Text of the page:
Ansible Motion unveils driving simulator for end-to-end vehicle development
The Delta S3’s scalable architecture means that it can be built and delivered in multiple size options, making it ideal for a broad range of automotive product development use cases such as expert driver assessments, chassis dynamics, powertrain driveability, ADAS and active safety function calibration, V2X studies and HMI design evaluations.
UK-based Ansible Motion, an advanced automotive simulation tech provider has revealed the details of its production Delta series S3 Driver-in-the-Loop (DIL) simulator. The company says it is the most sophisticated, high-performance, dynamic driving simulator to date, which satisfies a growing demand for high-fidelity, high-dynamic, human-centric vehicle simulations in both road and motorsport applications.
The simulator is designed and manufactured in-house in Norfolk, England, Ansible Motion’s all-new AML SMS2 Stratiform Motion System is at the heart of the Delta S3’s dynamic capabilities, which it says delivers a best-in-class and refined physical experience. The Delta S3’s scalable architecture means that it can be built and delivered in multiple size options, making it ideal for a broad range of automotive product development use cases such as expert driver assessments, chassis dynamics, powertrain driveability, ADAS and active safety function calibration, V2X studies and HMI design evaluations.
Interestingly, Ansible Motion has already received confirmed sales from BMW, Honda R&D and Deakin University in Australia.
The company says drawing on feedback from its growing customer base of some of the leading global OEMs and Tier 1 suppliers and more than a decade of simulator development in the field, Ansible Motion’s all-new Delta series S3 delivers accelerations beyond 1G, velocities above 5m/s and class-leading frequency response. The simulator is capable of full 360deg dynamic yaw rotations, and a set of engineered linear rails – scalable from 4 to 10 metres in length – enables sustained, independent sway and surge motions for a more immersive and representative experiences for manoeuvres such as aggressive lane changing and autonomous parking, and anything in between.
This system offers a further three degrees of freedom (heave, pitch and roll) to the vehicle motion profile. The design means a vehicle cabin up to 500kg can be exercised dynamically in all six degrees of freedom (the maximum possible for defining the motion of a body), at any point. Ansible Motion says this solution avoids the usual, complex interactions between multiple motion controllers in the control system, which can lead to inconsistencies in the motion depending on the current position or velocity of the vehicle, and it eliminates the drastic reductions in usable motion space that can occur with parallel motion systems. It also dramatically reduces the complexity of controlling and tuning the motion system for different use cases.
The Delta S3’s proprietary motion control system means human evaluators can experience the full range of vehicle behaviours from low-dynamic to high-dynamic with smooth, nuanced motion and extremely low latency. This is mission critical when real people wish to participate in virtual test drives so they can safely and efficiently evaluate tomorrow's vehicles today.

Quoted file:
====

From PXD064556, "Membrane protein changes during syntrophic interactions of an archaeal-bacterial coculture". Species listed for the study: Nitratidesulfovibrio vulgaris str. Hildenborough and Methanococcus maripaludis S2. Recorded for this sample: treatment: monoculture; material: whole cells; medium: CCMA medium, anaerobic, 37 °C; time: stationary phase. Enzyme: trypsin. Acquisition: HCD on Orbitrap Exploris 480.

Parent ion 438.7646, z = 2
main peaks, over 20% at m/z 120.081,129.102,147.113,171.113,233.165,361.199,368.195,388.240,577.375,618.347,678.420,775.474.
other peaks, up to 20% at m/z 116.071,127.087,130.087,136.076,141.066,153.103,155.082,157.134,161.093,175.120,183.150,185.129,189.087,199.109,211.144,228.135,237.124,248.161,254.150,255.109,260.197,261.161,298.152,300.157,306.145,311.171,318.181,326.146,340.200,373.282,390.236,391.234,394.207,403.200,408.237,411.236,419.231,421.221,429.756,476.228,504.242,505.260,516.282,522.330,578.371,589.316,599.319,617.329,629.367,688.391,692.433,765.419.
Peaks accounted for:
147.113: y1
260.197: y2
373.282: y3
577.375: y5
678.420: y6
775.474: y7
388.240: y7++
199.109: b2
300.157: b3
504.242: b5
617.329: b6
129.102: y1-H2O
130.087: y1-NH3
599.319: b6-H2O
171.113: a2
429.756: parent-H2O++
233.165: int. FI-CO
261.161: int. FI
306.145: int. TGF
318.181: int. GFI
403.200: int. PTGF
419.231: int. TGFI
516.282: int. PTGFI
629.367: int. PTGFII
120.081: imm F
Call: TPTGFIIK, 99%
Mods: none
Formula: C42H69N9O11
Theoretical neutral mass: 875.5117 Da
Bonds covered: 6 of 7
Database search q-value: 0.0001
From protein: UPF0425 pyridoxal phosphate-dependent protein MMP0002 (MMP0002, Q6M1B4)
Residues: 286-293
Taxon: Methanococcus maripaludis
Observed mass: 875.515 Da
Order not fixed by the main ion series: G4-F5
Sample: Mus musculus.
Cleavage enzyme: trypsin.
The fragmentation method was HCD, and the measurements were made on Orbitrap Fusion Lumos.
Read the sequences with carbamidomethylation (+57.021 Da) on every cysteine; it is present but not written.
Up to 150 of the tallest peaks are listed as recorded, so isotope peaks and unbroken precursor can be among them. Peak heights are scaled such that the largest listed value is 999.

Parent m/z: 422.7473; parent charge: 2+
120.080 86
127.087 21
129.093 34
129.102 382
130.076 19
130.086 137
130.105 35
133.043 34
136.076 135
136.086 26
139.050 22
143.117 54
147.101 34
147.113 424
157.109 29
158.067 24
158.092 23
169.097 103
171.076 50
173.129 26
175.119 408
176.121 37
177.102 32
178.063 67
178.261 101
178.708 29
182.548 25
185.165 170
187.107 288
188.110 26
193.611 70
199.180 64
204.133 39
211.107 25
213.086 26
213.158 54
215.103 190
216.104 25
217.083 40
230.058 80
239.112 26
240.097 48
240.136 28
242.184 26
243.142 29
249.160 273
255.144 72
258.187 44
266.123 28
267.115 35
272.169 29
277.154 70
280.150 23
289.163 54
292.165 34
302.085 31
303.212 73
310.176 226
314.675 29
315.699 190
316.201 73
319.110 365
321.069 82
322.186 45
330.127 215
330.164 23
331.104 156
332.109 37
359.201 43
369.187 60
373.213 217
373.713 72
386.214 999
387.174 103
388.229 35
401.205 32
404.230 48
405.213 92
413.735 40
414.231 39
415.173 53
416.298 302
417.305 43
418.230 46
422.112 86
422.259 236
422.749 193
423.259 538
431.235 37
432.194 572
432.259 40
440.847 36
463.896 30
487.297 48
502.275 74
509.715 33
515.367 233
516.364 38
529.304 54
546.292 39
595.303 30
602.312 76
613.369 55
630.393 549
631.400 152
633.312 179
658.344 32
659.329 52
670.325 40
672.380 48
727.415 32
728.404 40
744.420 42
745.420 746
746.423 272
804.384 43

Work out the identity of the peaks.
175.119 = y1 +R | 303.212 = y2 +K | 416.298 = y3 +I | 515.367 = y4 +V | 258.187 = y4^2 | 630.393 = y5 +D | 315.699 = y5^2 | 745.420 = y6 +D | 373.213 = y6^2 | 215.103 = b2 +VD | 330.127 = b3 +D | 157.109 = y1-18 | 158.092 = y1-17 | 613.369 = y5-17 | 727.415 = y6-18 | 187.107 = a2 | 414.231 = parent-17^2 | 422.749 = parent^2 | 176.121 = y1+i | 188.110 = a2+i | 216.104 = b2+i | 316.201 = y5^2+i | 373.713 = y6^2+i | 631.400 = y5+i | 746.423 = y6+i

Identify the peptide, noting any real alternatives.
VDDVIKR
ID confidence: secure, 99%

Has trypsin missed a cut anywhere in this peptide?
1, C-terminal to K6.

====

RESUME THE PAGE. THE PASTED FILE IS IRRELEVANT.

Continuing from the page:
Kia Cammaerts, director, Ansible Motion said, “Our new Delta series S3 addresses a requirement from both OEMs and Tier 1 for a highly capable and versatile driving simulator – a single virtual environment that delivers everything needed to convincingly engage real people with the automotive product development process, early and often, sometimes well before prototype vehicles exist. We have always focussed on achieving high-dynamic and high-fidelity motion for all six degrees of freedom that define a vehicle’s movement. The new Delta series S3 simulator expands on this in all areas, ensuring it’s a dependable tool that meets the demands necessary to validate future automotive technologies.”
Safety at its core
The company says vehicle dynamics and chassis development engineers will welcome the Delta series S3’s ability to achieve high dynamic responses in heave, pitch and roll, while the linear rails provide the opportunity to do 1:1 motion cueing for lane change manoeuvres, and the rapid changes of direction for developing onboard safety technologies such as stability control and collision avoidance systems.
For validating urban driving systems, the Delta series S3’s 360deg yaw capability is complimented by the new 360deg panoramic vision system, which will be particularly beneficial in eliminating the human immersion inconsistencies that have been a barrier for many drivers in trusting driving simulators to assist in the pre-protype development of certain systems such as blind spot and pedestrian detection systems.
Furthermore, powertrain engineers will get the ability to replicate the greater accelerations and nuanced dynamics required to develop and tune their systems. In addition, the Delta S3 utilises the latest version of Ansible Motion’s AML DDB Distributed Data Bus, a powerful, synchronous real-time computing environment with open and modular software architecture that enables connectivity to the external simulation environments and Hardware-in-the-Loop (HIL) test benches required for drivetrain developments. This means the Delta S3 provides an opportunity for engineers and evaluators to actually drive a car with a brand-new combustion engine (ICE) or electric powertrain unit that may be operating on a dyno in a completely different location.
The Delta series S3 still provides an open software and hardware architecture that allows the use of almost any solution for real-time vehicle modelling, scenario simulation, graphical rendering or supplemental cueing, whether they be provided by Ansible Motion or a third party.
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